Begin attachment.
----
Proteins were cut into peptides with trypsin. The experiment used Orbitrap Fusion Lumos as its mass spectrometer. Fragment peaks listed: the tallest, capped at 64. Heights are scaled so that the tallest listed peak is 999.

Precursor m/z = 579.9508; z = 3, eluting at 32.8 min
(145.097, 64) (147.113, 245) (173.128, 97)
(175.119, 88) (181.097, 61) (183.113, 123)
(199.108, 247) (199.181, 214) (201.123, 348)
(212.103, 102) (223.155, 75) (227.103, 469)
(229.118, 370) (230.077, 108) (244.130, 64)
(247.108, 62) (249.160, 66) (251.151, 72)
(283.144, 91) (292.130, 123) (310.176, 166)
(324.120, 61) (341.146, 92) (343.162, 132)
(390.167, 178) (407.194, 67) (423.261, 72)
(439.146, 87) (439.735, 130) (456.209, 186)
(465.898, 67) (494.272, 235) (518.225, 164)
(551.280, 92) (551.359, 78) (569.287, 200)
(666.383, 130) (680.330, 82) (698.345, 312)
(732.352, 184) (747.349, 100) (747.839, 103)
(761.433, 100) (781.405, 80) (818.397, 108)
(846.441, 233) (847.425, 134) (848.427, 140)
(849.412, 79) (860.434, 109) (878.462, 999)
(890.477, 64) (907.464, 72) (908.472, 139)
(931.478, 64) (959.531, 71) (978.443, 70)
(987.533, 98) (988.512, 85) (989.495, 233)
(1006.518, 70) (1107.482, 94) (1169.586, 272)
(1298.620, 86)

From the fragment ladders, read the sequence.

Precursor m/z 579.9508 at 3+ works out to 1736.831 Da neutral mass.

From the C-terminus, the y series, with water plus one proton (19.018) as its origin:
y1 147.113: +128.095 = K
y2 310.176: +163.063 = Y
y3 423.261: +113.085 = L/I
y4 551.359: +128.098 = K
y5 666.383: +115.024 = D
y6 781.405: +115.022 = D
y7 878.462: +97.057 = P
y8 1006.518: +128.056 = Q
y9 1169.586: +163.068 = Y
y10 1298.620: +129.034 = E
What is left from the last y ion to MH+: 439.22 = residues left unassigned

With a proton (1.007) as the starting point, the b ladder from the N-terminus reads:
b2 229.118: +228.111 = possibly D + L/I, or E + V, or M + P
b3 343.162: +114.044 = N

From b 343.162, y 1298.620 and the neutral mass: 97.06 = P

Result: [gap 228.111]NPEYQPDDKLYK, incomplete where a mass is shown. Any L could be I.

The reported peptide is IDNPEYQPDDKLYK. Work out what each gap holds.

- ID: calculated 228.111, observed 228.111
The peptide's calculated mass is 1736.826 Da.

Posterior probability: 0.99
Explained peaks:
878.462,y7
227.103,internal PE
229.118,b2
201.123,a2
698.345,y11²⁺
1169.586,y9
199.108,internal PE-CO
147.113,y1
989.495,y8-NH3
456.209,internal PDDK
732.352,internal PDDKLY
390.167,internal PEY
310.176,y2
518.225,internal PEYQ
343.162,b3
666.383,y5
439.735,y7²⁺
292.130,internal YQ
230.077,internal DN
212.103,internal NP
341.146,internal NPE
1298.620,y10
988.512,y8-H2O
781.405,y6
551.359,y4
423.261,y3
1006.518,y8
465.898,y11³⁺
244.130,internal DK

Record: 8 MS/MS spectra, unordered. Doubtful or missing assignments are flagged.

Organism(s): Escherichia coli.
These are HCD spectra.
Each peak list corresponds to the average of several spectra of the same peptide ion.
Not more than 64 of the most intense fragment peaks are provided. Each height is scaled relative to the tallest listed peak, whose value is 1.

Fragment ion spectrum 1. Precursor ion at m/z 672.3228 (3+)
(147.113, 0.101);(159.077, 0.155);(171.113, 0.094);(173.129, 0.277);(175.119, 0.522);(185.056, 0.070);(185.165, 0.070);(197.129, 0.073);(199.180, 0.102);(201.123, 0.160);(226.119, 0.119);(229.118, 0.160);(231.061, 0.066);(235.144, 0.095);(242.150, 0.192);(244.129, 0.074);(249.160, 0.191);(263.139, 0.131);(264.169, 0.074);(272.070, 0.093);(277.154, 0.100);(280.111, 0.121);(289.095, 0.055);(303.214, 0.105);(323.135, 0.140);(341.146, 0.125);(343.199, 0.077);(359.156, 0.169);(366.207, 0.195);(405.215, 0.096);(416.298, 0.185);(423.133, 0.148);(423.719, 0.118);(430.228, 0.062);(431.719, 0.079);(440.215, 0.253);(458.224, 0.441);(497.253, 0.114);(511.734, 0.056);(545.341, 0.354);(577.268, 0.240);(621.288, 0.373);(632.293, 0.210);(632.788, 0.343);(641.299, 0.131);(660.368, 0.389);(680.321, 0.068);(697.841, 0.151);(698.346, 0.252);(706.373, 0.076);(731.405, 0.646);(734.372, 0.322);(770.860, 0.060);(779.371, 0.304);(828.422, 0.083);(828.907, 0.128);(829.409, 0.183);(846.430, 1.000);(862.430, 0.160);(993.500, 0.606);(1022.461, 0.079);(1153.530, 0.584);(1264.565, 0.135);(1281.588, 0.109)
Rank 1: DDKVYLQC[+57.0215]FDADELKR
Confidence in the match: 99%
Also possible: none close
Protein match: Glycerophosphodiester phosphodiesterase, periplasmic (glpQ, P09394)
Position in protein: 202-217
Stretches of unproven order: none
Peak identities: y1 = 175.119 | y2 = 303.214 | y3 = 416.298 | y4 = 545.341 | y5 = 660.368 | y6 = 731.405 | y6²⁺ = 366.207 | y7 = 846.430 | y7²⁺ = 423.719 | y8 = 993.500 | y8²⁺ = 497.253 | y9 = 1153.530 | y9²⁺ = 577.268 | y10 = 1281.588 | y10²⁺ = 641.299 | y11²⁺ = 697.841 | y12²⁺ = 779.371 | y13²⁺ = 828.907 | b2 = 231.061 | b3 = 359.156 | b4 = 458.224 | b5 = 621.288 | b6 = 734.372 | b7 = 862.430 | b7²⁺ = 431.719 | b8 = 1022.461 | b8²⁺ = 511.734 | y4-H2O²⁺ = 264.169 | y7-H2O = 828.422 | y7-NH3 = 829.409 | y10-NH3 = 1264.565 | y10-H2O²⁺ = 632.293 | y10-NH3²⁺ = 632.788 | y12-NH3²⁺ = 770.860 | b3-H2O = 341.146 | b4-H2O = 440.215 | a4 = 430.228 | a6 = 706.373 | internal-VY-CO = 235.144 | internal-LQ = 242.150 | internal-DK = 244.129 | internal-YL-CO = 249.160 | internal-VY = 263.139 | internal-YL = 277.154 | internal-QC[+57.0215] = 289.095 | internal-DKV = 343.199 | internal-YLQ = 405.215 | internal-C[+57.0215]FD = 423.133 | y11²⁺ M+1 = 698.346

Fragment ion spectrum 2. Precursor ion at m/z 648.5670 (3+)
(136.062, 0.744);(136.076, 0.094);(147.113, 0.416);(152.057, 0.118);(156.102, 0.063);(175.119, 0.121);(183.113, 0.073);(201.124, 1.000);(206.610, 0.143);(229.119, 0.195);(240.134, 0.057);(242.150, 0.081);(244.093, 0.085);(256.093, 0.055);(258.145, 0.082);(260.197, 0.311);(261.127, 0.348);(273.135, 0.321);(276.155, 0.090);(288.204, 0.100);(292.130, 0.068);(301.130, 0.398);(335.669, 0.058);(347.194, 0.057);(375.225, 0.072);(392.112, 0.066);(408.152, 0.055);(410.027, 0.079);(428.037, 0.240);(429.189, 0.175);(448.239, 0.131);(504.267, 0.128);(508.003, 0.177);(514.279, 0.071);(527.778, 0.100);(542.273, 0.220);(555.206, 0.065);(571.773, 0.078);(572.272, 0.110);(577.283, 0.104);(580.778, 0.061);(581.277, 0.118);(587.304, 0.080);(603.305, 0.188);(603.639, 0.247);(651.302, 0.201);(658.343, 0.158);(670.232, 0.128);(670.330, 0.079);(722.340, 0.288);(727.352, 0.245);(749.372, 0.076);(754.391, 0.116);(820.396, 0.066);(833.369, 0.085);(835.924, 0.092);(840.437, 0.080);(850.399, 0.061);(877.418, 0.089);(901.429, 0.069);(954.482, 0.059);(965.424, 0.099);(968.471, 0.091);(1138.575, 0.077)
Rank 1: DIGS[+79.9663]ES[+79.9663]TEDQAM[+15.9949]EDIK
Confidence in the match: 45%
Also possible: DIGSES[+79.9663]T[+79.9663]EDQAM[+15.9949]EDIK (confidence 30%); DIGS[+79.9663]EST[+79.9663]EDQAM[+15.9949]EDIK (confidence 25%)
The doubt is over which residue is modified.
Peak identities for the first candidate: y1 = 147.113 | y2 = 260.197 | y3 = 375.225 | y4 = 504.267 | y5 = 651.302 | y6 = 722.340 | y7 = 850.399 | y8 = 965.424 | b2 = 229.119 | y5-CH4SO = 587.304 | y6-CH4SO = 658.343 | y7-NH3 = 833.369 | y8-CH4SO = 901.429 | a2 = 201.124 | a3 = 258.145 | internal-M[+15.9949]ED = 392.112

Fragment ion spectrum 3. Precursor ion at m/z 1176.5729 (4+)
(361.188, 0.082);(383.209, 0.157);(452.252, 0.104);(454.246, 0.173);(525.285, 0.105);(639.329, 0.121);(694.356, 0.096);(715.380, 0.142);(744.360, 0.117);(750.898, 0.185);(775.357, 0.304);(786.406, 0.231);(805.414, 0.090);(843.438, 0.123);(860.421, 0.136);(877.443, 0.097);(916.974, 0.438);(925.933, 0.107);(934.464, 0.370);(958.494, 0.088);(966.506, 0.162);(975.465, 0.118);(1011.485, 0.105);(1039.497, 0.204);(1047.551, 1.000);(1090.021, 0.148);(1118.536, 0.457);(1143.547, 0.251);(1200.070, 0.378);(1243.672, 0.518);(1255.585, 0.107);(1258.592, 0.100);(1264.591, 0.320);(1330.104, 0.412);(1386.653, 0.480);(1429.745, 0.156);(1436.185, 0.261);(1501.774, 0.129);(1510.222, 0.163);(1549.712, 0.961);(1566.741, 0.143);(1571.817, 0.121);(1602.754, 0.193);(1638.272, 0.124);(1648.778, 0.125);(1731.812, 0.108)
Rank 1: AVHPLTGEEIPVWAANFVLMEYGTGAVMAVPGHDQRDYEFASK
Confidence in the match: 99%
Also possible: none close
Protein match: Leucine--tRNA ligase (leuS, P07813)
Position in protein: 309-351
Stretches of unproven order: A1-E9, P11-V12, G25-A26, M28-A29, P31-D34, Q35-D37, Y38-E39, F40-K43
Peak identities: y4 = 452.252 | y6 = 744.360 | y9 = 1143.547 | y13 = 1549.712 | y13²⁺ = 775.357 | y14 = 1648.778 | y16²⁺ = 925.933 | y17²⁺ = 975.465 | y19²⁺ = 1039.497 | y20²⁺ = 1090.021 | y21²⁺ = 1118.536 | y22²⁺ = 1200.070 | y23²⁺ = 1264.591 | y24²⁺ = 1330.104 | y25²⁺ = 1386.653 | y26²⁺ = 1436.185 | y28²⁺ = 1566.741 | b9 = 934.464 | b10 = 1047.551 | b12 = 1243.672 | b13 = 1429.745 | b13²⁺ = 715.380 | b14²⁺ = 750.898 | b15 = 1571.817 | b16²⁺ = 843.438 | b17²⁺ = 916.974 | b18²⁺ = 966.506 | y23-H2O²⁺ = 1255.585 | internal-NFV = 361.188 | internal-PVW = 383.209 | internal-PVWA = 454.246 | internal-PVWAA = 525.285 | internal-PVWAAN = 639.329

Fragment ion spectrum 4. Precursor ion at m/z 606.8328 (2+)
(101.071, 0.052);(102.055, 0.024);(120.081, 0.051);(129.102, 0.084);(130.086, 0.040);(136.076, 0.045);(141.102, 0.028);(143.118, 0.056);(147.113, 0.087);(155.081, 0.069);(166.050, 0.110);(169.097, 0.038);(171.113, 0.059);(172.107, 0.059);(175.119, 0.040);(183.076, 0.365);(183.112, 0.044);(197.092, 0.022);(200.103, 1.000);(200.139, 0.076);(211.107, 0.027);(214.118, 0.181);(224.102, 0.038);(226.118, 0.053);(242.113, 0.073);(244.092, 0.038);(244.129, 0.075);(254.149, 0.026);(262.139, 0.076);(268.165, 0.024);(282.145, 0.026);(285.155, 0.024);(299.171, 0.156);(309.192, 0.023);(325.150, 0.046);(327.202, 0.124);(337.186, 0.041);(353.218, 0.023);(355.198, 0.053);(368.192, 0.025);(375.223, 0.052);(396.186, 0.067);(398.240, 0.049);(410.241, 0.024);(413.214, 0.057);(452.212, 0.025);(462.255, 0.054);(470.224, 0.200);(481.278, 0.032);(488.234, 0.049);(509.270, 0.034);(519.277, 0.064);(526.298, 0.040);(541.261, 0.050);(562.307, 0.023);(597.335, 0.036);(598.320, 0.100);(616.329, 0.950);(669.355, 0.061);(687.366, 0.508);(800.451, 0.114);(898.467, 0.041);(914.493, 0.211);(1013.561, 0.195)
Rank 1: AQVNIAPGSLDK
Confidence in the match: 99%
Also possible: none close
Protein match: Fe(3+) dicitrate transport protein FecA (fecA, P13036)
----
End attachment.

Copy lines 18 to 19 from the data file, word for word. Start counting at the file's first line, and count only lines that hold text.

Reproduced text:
(846.441, 233) (847.425, 134) (848.427, 140)
(849.412, 79) (860.434, 109) (878.462, 999)